The six historical scenarios, two from each section of the rules provide a range of different challenges. Each includes a historical account of the battle, a suitable map, and realistic army lists for both sides. These give players a starting point for designing their own battles, based on their own specific interests.

In Three Ages of Rome, players take the role of commander-in-chief or one of his immediate subordinates. The decisions they make will cascade down through the army and affect the actions of units in the frontline. As generals, players' actions are focused on the management of the battle more than on the management of the troops. They must try to create the best situation for their troops but the final outcome would always be uncertain and a degree of luck will always help.

Experienced generals were more likely to be victorious, but things could always go wrong. For example, the last non-Christian emperor, Julian, was very experienced, and he personally led his troops in combat at the battle of Samara. Unfortunately for him, he was wounded and would die of his wounds later that day. His death was an important moment in history. Who knows what the world might have looked like if had he survived?

Over the course of a battle, an army's capacity to fight would gradually deteriorate and the commander's ability to keep it fighting was critical. Being able to withdraw worn units and insert fresh ones was not easy when lines of troops were fighting each other hand-to-hand. In Three Ages of Rome, one key piece of advice is – maintain a reserve. This may be used to seal the victory, or it may stave off a disastrous collapse. As you might expect, better players will be more able to affect events and shape the outcome of the battle. Some might even get to re-write the history!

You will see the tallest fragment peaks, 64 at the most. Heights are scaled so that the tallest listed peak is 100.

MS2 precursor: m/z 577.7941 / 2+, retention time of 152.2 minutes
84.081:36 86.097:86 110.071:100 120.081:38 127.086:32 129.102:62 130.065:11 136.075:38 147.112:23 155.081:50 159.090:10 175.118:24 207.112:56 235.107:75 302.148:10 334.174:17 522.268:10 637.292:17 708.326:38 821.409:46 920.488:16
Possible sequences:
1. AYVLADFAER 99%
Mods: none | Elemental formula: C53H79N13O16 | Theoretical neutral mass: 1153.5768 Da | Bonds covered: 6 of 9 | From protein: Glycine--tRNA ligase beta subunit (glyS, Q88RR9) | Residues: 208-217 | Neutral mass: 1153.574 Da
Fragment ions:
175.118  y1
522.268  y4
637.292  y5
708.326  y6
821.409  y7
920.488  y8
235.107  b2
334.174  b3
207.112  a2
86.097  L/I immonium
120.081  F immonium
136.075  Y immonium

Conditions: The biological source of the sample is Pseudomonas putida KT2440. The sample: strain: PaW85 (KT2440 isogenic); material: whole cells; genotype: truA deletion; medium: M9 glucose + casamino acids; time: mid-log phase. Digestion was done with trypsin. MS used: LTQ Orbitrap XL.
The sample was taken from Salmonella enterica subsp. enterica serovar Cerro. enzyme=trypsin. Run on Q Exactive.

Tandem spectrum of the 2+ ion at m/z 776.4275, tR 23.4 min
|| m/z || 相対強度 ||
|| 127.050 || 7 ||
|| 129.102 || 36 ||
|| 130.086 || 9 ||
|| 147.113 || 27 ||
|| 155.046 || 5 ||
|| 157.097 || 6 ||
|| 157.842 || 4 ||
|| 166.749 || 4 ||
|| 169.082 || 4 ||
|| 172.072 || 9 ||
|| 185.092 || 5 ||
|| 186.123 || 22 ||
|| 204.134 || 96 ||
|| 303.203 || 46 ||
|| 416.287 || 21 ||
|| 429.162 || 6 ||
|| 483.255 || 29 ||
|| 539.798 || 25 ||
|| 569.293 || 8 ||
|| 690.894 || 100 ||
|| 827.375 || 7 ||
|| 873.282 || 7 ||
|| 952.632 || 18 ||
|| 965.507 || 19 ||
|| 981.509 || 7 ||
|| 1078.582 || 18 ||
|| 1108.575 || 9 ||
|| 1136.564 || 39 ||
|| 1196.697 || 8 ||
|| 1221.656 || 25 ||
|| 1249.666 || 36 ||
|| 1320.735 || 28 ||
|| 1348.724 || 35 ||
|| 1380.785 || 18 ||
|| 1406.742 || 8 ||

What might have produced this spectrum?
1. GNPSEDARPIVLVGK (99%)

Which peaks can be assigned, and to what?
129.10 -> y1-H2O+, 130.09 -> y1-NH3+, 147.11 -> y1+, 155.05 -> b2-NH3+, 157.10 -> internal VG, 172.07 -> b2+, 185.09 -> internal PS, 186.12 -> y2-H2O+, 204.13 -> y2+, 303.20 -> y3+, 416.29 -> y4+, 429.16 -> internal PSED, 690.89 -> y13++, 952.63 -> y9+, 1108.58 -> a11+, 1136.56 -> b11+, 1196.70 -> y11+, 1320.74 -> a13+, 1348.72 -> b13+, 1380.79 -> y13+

Three Ages of Rome

Rule Mechanics

The core structure for Three Ages of Rome is derived from the well received In Deo Veritas rules. As with those rules, it is the subtlety of the interactions between the various parts that make the game more interesting for the players. As might be reasonably expected, the movement, combat and cohesion elements are similar to many sets of rules, and should not present any difficulty in getting straight into the game.

Winning the game? Many rulesets have a virtual cliff-edge where the loss of just one more unit ends the game instantly. Three Ages of Rome is different because it reflects the gradual decline in an army. Nothing is certain… the loss of another unit does not guarantee a collapse. It is possible for both sides to run out of steam in the same turn. In Three Ages of Rome, the final outcome is decided by assessing the state of both sides. If one side is still fairly intact and the other has collapsed, then victory is likely, but if both sides collapse, then neither may claim anything.

Three Ages of Rome

Some Notes on the Rules